ANCHORAGE - Alaska's quit smoking line is giving would-be quitters the inside line for success.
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A study finds that smokers that use the state help line to quit have a 41 percent success rate. That's better than similar programs in three other states that researchers have compared it to.
The quit line has been averaging a call every five minutes, said quit line director Pat Reynaga. The fact that you can call the number 24 hours a day and talk to a nurse is a big part of the quit line's success, say its supporters.
"We have the gold standard of quit lines as far as around the country," said Marge Larson, American Lung Association of Alaska executive director.
The program combines techniques the experts say work best when used together: nurse-counselors always available, regular callbacks to check on quitters, an information kit and nicotine replacement patches.
The state says trying to quit on your own only works 3 percent to 4 percent of the time.
Providence Alaska Medical Center runs the line for the state for $200,000 annually. It's free to participants. A nurse helps each caller set up a plan for quitting. The state also provides the nicotine patches, said Lisa Aquino, Alaska's acting manager for anti-smoking efforts.
If they don't make it on the first attempt, smokers can start over.
The state hired the Multnomah County Health Department in Oregon to assess how well the program works. A yearlong study is still under way, but the first four months showed a 41 percent quit rate.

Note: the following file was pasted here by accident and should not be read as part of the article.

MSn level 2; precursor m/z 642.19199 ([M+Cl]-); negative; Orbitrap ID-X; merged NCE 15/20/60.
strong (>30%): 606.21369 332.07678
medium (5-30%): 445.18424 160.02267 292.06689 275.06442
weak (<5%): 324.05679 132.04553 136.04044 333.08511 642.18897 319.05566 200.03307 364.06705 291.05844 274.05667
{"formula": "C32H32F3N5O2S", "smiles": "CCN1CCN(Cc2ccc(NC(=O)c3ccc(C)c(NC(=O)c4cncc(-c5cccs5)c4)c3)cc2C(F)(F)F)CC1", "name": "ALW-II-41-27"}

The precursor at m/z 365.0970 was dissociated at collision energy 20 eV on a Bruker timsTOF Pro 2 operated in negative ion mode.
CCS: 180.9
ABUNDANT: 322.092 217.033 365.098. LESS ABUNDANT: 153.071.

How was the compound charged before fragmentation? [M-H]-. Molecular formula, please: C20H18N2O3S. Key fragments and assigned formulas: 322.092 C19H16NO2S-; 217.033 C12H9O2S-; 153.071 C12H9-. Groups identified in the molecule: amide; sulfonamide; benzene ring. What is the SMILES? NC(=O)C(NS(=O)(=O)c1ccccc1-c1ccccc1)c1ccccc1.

The researchers compared Alaska results to New York, Washington and Oregon, choosing those states because they had each done similar studies, and all offer nicotine patches, said Myde Boles, research supervisor for the Multnomah County Health Department.
Alaska's rate was best. Quit rates for the other states: 34 percent in Oregon, 30 percent in Washington and 21 percent to 35 percent at various sites in New York.
Alaska's quit line was most effective in urban areas, such as Anchorage, Fairbanks, Juneau, Ketchikan, Wasilla, Palmer, Seward and Kenai, where 43 percent of those surveyed quit smoking. Only 29 percent of rural residents made it.
Tony Harris, an Anchorage auto parts salesman, picked New Year's two years ago to quit. He'd seen a stop-smoking advertisement on TV, called the quit line and set a date. He used nicotine gum instead of patches.
"With those guys helping and with the gum ... I never did smoke again," Harris said.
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